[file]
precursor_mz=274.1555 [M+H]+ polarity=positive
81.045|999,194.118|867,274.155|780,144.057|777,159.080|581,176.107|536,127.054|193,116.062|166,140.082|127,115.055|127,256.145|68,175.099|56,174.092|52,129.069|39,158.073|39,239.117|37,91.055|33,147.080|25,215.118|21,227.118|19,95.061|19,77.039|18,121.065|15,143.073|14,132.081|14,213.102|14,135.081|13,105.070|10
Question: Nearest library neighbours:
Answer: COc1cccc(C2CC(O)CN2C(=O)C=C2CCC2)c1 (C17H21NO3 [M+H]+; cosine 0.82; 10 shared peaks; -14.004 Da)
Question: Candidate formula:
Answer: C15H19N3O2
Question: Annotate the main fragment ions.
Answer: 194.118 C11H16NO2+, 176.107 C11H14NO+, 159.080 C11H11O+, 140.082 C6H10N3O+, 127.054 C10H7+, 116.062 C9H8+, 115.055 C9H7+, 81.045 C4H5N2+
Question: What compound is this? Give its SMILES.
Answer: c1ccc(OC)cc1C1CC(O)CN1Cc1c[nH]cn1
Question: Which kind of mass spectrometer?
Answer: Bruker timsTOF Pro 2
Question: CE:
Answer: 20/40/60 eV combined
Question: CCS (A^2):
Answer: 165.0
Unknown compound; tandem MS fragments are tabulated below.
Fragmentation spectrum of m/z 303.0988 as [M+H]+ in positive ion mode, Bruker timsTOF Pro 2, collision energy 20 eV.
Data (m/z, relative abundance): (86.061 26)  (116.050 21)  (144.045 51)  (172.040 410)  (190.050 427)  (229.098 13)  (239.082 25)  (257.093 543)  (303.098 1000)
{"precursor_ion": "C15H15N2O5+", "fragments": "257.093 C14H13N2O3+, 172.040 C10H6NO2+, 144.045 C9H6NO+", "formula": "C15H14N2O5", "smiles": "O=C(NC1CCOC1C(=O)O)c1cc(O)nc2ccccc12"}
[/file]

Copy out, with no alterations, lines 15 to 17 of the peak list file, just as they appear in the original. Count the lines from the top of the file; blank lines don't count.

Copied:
Question: CCS (A^2):
Answer: 165.0
Unknown compound; tandem MS fragments are tabulated below.